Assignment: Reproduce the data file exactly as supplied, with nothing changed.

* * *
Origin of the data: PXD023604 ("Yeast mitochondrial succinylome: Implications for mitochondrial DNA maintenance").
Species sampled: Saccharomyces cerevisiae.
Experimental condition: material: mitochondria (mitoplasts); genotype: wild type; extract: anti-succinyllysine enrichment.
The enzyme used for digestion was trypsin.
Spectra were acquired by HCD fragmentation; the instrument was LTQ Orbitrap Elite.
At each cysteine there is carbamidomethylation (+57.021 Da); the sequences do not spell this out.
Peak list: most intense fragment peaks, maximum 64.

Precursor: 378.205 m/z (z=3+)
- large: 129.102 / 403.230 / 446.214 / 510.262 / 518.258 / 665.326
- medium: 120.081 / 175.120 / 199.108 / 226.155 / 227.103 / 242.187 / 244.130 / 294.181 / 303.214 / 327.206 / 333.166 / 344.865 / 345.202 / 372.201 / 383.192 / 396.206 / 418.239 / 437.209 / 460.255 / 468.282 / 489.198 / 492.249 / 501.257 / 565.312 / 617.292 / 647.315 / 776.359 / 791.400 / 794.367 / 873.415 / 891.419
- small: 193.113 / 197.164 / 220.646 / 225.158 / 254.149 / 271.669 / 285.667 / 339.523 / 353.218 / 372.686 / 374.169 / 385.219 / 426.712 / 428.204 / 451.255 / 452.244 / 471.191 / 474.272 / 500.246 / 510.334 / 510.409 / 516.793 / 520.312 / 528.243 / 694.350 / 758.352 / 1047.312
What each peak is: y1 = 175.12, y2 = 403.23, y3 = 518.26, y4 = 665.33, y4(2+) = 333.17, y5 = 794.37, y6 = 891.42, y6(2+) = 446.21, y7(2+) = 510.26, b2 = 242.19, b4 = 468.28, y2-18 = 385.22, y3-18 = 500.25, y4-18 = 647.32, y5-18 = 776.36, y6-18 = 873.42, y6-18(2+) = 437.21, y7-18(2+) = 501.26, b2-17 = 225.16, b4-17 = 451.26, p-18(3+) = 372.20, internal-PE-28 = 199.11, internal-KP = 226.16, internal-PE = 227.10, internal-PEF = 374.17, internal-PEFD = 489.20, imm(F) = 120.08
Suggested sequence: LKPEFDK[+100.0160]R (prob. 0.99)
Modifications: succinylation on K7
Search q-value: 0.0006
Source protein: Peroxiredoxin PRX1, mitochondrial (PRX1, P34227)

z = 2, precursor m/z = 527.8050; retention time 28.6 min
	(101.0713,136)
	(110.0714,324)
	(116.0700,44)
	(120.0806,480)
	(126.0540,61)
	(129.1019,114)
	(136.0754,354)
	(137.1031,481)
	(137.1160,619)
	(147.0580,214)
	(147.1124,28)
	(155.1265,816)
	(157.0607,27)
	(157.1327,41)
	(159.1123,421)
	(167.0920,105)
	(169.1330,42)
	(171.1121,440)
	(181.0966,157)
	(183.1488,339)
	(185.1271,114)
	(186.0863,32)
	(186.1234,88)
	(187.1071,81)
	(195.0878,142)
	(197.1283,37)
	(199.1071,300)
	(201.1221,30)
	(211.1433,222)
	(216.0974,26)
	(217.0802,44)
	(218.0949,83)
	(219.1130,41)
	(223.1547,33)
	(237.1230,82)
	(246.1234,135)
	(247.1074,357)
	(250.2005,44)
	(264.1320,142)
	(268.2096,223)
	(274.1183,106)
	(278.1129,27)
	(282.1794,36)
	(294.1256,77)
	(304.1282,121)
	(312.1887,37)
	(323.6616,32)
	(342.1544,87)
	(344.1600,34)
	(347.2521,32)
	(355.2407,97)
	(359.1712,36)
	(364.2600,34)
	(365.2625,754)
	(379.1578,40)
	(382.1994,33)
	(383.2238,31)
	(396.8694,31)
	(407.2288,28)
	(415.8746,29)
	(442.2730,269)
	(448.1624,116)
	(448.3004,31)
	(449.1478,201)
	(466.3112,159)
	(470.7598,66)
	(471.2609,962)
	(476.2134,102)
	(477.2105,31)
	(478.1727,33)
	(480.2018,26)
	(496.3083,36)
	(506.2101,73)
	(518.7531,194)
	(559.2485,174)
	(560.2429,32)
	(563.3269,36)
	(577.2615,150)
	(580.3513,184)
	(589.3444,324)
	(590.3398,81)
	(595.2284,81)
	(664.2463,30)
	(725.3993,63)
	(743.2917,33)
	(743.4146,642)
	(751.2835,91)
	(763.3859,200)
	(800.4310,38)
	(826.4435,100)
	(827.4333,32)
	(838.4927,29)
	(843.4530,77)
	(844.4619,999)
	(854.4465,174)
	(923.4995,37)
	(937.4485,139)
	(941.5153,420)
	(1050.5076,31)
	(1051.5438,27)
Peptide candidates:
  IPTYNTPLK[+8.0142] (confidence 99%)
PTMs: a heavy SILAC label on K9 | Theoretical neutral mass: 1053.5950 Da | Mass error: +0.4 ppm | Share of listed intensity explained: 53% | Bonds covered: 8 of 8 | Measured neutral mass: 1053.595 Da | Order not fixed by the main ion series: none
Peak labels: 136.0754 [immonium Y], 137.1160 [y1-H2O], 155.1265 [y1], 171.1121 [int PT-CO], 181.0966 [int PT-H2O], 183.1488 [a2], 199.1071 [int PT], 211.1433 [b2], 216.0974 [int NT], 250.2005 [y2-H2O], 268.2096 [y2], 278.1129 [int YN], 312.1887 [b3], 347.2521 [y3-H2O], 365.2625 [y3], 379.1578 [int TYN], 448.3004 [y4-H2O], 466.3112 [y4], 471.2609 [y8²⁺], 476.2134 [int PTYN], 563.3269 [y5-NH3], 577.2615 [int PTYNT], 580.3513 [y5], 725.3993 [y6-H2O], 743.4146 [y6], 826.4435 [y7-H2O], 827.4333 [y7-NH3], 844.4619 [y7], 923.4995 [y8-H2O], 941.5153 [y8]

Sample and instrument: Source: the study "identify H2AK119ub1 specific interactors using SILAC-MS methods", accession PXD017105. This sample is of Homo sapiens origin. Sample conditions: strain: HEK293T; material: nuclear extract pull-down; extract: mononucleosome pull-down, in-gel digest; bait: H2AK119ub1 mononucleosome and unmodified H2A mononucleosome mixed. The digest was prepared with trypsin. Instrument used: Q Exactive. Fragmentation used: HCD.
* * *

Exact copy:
Origin of the data: PXD023604 ("Yeast mitochondrial succinylome: Implications for mitochondrial DNA maintenance").
Species sampled: Saccharomyces cerevisiae.
Experimental condition: material: mitochondria (mitoplasts); genotype: wild type; extract: anti-succinyllysine enrichment.
The enzyme used for digestion was trypsin.
Spectra were acquired by HCD fragmentation; the instrument was LTQ Orbitrap Elite.
At each cysteine there is carbamidomethylation (+57.021 Da); the sequences do not spell this out.
Peak list: most intense fragment peaks, maximum 64.

Precursor: 378.205 m/z (z=3+)
- large: 129.102 / 403.230 / 446.214 / 510.262 / 518.258 / 665.326
- medium: 120.081 / 175.120 / 199.108 / 226.155 / 227.103 / 242.187 / 244.130 / 294.181 / 303.214 / 327.206 / 333.166 / 344.865 / 345.202 / 372.201 / 383.192 / 396.206 / 418.239 / 437.209 / 460.255 / 468.282 / 489.198 / 492.249 / 501.257 / 565.312 / 617.292 / 647.315 / 776.359 / 791.400 / 794.367 / 873.415 / 891.419
- small: 193.113 / 197.164 / 220.646 / 225.158 / 254.149 / 271.669 / 285.667 / 339.523 / 353.218 / 372.686 / 374.169 / 385.219 / 426.712 / 428.204 / 451.255 / 452.244 / 471.191 / 474.272 / 500.246 / 510.334 / 510.409 / 516.793 / 520.312 / 528.243 / 694.350 / 758.352 / 1047.312
What each peak is: y1 = 175.12, y2 = 403.23, y3 = 518.26, y4 = 665.33, y4(2+) = 333.17, y5 = 794.37, y6 = 891.42, y6(2+) = 446.21, y7(2+) = 510.26, b2 = 242.19, b4 = 468.28, y2-18 = 385.22, y3-18 = 500.25, y4-18 = 647.32, y5-18 = 776.36, y6-18 = 873.42, y6-18(2+) = 437.21, y7-18(2+) = 501.26, b2-17 = 225.16, b4-17 = 451.26, p-18(3+) = 372.20, internal-PE-28 = 199.11, internal-KP = 226.16, internal-PE = 227.10, internal-PEF = 374.17, internal-PEFD = 489.20, imm(F) = 120.08
Suggested sequence: LKPEFDK[+100.0160]R (prob. 0.99)
Modifications: succinylation on K7
Search q-value: 0.0006
Source protein: Peroxiredoxin PRX1, mitochondrial (PRX1, P34227)

z = 2, precursor m/z = 527.8050; retention time 28.6 min
	(101.0713,136)
	(110.0714,324)
	(116.0700,44)
	(120.0806,480)
	(126.0540,61)
	(129.1019,114)
	(136.0754,354)
	(137.1031,481)
	(137.1160,619)
	(147.0580,214)
	(147.1124,28)
	(155.1265,816)
	(157.0607,27)
	(157.1327,41)
	(159.1123,421)
	(167.0920,105)
	(169.1330,42)
	(171.1121,440)
	(181.0966,157)
	(183.1488,339)
	(185.1271,114)
	(186.0863,32)
	(186.1234,88)
	(187.1071,81)
	(195.0878,142)
	(197.1283,37)
	(199.1071,300)
	(201.1221,30)
	(211.1433,222)
	(216.0974,26)
	(217.0802,44)
	(218.0949,83)
	(219.1130,41)
	(223.1547,33)
	(237.1230,82)
	(246.1234,135)
	(247.1074,357)
	(250.2005,44)
	(264.1320,142)
	(268.2096,223)
	(274.1183,106)
	(278.1129,27)
	(282.1794,36)
	(294.1256,77)
	(304.1282,121)
	(312.1887,37)
	(323.6616,32)
	(342.1544,87)
	(344.1600,34)
	(347.2521,32)
	(355.2407,97)
	(359.1712,36)
	(364.2600,34)
	(365.2625,754)
	(379.1578,40)
	(382.1994,33)
	(383.2238,31)
	(396.8694,31)
	(407.2288,28)
	(415.8746,29)
	(442.2730,269)
	(448.1624,116)
	(448.3004,31)
	(449.1478,201)
	(466.3112,159)
	(470.7598,66)
	(471.2609,962)
	(476.2134,102)
	(477.2105,31)
	(478.1727,33)
	(480.2018,26)
	(496.3083,36)
	(506.2101,73)
	(518.7531,194)
	(559.2485,174)
	(560.2429,32)
	(563.3269,36)
	(577.2615,150)
	(580.3513,184)
	(589.3444,324)
	(590.3398,81)
	(595.2284,81)
	(664.2463,30)
	(725.3993,63)
	(743.2917,33)
	(743.4146,642)
	(751.2835,91)
	(763.3859,200)
	(800.4310,38)
	(826.4435,100)
	(827.4333,32)
	(838.4927,29)
	(843.4530,77)
	(844.4619,999)
	(854.4465,174)
	(923.4995,37)
	(937.4485,139)
	(941.5153,420)
	(1050.5076,31)
	(1051.5438,27)
Peptide candidates:
  IPTYNTPLK[+8.0142] (confidence 99%)
PTMs: a heavy SILAC label on K9 | Theoretical neutral mass: 1053.5950 Da | Mass error: +0.4 ppm | Share of listed intensity explained: 53% | Bonds covered: 8 of 8 | Measured neutral mass: 1053.595 Da | Order not fixed by the main ion series: none
Peak labels: 136.0754 [immonium Y], 137.1160 [y1-H2O], 155.1265 [y1], 171.1121 [int PT-CO], 181.0966 [int PT-H2O], 183.1488 [a2], 199.1071 [int PT], 211.1433 [b2], 216.0974 [int NT], 250.2005 [y2-H2O], 268.2096 [y2], 278.1129 [int YN], 312.1887 [b3], 347.2521 [y3-H2O], 365.2625 [y3], 379.1578 [int TYN], 448.3004 [y4-H2O], 466.3112 [y4], 471.2609 [y8²⁺], 476.2134 [int PTYN], 563.3269 [y5-NH3], 577.2615 [int PTYNT], 580.3513 [y5], 725.3993 [y6-H2O], 743.4146 [y6], 826.4435 [y7-H2O], 827.4333 [y7-NH3], 844.4619 [y7], 923.4995 [y8-H2O], 941.5153 [y8]

Sample and instrument: Source: the study "identify H2AK119ub1 specific interactors using SILAC-MS methods", accession PXD017105. This sample is of Homo sapiens origin. Sample conditions: strain: HEK293T; material: nuclear extract pull-down; extract: mononucleosome pull-down, in-gel digest; bait: H2AK119ub1 mononucleosome and unmodified H2A mononucleosome mixed. The digest was prepared with trypsin. Instrument used: Q Exactive. Fragmentation used: HCD.